The Wokingham Paper

PETS & VETS: What can you do if your dog gets a stick stuck in their throat?


Many dogs love to play and chew sticks. Unfortunately sticks and dogs do not tend to mix well and as vets we see the consequences of this.

Dogs can impale themselves on sticks while playing with them and can end up with splinters in their mouth, throat or oesophagus from chewing sticks.

Red – a very friendly, young Labrador who recently came to us  – found this out the hard way.

Red’s owners were starting to get concerned about him due to a foul smell coming from his mouth.

Red was otherwise normal in himself but his owners decided to bring him to be checked out.

To start with we checked Red’s teeth.

These were all lovely and showed no signs of damage or infection.

His lips also looked normal.

Dogs can get an infection in the fold of the lip behind their canine which can cause bad breath, but not here.

Finally we opened Red’s mouth up a bit wider to look at the back and caught a glimpse of a stick bridging Red’s hard palate.

Red was then admitted to the practice for sedation to allow a closer look at the problem.

He was a very good boy and allowed us to place a catheter into his vein.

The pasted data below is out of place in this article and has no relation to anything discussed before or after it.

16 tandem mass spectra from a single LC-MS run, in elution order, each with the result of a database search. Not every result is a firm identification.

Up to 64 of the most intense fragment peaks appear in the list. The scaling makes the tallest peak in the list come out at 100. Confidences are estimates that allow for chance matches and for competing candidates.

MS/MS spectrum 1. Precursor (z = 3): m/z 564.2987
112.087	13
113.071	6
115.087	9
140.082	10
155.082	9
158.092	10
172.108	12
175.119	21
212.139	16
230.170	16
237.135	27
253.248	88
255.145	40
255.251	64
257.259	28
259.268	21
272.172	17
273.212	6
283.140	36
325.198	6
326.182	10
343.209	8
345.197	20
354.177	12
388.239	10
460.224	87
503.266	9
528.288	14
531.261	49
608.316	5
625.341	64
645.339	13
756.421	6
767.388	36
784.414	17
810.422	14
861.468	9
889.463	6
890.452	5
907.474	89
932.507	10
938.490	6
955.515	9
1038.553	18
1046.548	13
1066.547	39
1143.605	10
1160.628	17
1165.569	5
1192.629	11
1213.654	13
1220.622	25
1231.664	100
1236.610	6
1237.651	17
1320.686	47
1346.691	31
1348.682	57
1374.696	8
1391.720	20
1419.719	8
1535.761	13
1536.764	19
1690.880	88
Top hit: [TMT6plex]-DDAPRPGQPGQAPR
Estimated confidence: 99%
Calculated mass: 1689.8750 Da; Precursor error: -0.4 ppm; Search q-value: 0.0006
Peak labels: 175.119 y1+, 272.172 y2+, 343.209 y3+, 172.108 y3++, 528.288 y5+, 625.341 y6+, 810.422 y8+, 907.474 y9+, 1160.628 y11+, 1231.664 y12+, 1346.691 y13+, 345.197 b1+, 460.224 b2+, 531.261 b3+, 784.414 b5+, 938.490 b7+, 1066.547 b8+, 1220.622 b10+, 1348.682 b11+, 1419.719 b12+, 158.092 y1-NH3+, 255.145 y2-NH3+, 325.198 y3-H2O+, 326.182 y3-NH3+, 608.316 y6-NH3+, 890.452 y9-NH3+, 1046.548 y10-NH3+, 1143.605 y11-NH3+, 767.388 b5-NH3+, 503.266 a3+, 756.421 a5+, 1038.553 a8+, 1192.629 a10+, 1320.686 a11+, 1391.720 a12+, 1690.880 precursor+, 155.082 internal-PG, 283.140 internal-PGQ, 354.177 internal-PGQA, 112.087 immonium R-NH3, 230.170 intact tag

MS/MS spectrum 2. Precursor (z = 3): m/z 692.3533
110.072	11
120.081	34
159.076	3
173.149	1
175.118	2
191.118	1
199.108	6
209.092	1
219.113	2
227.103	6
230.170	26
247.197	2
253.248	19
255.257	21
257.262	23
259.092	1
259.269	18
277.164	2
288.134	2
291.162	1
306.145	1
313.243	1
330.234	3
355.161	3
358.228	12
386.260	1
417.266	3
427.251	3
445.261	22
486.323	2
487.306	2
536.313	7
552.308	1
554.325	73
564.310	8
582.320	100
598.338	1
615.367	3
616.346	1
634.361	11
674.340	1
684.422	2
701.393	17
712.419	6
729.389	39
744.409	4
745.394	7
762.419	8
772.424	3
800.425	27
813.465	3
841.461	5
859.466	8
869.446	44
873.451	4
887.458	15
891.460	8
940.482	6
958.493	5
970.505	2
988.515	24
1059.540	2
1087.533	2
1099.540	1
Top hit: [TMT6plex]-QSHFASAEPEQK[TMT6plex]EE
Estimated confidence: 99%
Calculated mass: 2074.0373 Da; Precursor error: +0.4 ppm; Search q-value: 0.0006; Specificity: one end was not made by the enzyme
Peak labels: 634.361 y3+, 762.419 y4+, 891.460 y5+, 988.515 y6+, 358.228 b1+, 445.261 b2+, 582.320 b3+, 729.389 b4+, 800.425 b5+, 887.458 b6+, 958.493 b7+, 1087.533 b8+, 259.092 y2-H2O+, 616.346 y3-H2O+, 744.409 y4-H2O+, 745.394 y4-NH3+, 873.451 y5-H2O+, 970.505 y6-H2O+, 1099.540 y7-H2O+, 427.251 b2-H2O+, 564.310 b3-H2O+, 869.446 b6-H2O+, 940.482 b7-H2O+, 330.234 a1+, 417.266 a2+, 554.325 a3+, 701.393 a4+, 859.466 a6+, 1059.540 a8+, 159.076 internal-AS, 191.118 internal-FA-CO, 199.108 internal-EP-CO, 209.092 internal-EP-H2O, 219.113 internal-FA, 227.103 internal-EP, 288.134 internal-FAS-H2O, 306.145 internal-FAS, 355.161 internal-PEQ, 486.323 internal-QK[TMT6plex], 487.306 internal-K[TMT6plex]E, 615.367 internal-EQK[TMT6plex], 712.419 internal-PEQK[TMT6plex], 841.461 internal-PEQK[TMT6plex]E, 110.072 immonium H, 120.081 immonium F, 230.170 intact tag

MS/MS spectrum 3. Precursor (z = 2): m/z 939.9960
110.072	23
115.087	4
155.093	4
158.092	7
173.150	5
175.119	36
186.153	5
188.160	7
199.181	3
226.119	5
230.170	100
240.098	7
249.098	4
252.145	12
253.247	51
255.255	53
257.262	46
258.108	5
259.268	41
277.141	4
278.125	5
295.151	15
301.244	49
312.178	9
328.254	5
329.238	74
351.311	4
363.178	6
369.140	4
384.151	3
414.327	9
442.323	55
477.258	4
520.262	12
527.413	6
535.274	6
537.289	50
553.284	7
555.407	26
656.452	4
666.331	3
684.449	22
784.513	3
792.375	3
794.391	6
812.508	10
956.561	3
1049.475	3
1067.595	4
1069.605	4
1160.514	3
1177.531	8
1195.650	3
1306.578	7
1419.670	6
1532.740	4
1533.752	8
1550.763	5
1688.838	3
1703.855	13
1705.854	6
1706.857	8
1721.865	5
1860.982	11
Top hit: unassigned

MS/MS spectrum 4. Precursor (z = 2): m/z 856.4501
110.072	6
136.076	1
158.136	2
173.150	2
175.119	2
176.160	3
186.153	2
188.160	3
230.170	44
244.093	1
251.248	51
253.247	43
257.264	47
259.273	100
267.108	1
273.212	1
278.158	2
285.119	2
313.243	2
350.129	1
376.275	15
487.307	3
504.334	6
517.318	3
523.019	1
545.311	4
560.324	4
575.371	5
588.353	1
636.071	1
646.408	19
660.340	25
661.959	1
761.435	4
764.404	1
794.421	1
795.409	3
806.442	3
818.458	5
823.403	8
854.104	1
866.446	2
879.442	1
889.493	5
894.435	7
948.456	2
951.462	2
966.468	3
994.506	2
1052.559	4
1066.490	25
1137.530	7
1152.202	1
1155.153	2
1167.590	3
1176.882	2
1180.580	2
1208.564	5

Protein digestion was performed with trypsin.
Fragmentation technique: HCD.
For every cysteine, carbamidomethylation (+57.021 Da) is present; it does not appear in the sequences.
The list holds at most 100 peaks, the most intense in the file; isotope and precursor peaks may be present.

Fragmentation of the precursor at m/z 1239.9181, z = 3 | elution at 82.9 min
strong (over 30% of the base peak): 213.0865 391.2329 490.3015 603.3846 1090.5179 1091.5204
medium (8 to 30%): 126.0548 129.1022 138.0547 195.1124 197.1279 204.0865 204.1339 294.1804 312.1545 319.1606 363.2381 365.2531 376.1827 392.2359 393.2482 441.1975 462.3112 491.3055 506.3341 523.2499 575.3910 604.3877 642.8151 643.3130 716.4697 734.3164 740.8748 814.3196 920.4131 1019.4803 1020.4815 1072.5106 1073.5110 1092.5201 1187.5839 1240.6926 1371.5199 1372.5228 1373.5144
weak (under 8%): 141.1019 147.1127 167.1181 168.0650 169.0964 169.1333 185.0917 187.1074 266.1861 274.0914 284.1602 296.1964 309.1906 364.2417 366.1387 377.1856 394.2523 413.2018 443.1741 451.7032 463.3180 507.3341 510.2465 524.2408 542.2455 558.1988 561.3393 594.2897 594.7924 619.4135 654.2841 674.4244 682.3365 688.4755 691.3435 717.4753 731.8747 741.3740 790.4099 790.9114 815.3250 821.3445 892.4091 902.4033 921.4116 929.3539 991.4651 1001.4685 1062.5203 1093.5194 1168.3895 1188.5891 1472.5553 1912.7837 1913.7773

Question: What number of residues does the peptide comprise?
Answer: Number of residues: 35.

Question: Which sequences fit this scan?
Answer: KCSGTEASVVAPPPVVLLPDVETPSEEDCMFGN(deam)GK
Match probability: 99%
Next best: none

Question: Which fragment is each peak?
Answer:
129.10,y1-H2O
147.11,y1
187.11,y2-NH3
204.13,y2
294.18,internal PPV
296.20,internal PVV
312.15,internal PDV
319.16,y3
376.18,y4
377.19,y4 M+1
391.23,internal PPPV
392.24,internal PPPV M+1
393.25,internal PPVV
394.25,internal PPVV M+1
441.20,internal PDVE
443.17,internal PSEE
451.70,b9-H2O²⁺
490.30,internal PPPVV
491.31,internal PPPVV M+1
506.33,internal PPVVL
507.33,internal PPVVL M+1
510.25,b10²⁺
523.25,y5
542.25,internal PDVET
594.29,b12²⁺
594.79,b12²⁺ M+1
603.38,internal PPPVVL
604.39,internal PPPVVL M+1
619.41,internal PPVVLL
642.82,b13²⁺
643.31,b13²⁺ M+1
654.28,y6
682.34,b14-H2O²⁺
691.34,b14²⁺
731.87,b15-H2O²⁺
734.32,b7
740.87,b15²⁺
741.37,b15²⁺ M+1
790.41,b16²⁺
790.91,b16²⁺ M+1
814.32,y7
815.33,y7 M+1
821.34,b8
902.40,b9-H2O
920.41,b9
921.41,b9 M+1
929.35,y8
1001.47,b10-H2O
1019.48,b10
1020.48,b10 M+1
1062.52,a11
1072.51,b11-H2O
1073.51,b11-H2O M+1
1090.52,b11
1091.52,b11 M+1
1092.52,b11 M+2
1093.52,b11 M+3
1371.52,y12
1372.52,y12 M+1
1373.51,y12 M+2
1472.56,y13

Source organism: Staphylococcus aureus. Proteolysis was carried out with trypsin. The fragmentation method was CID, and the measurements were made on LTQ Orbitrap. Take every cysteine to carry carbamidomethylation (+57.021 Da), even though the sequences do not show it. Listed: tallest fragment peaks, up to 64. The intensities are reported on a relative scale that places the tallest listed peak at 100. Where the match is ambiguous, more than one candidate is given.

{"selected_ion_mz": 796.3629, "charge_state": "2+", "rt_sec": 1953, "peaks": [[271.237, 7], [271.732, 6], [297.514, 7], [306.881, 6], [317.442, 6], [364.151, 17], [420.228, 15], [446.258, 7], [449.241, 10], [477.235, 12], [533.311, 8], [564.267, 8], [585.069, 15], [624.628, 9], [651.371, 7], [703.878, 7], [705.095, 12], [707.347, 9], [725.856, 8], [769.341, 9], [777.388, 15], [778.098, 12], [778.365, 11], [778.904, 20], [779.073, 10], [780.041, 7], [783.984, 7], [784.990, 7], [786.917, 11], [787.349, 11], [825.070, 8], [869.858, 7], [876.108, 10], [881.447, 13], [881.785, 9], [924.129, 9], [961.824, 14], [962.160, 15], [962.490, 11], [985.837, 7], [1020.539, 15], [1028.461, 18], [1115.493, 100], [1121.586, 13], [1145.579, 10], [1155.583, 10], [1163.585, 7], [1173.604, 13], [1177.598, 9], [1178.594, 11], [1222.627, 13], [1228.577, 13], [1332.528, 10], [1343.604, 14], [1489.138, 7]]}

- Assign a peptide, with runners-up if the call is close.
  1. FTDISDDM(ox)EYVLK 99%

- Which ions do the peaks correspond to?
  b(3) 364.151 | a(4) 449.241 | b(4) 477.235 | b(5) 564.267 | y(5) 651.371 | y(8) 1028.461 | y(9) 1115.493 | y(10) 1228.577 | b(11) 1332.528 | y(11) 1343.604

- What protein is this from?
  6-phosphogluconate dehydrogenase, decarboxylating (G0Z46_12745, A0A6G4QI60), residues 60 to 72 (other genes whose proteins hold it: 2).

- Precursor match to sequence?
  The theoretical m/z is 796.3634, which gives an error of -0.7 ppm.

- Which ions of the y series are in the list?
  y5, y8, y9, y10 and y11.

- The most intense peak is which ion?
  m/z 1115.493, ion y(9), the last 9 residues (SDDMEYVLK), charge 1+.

We injected the medication to sedate him through this and soon he was sleepy enough for a thorough examination of his mouth.

We found a large stick embedded into his hard palate.

This was removed along with some of the underlying tissue which had died.

The remaining tissue was infected so Red was put on to a course of antibiotics and anti-inflammatories while the wound healed.

During the healing process Red found his mouth to be extremely itchy and started rubbing the side of his face.

This caused a mild infection of his lips. He was given anti-itch tablets and skin wipes to help with this.

It took some time, due to the extent of Red’s wound, but we are very pleased to say that his palate and his lips have now completely healed and Red is back to his adorable self.

I know it is extremely difficult to stop your dogs from chewing or playing with sticks but I hope Red helps to remind you of why sticks tend not to be a good idea.

There are much safer alternatives out there for dogs to chew and play with.

However we understand that you cannot keep them away from sticks all the time so if you think your dog has a stick injury please do not hesitate to call.

Claire Turner is a Veterinary Surgeon at St Vincents Veterinary Surgery, a family-owned practice providing personal care for all your pets in and around Wokingham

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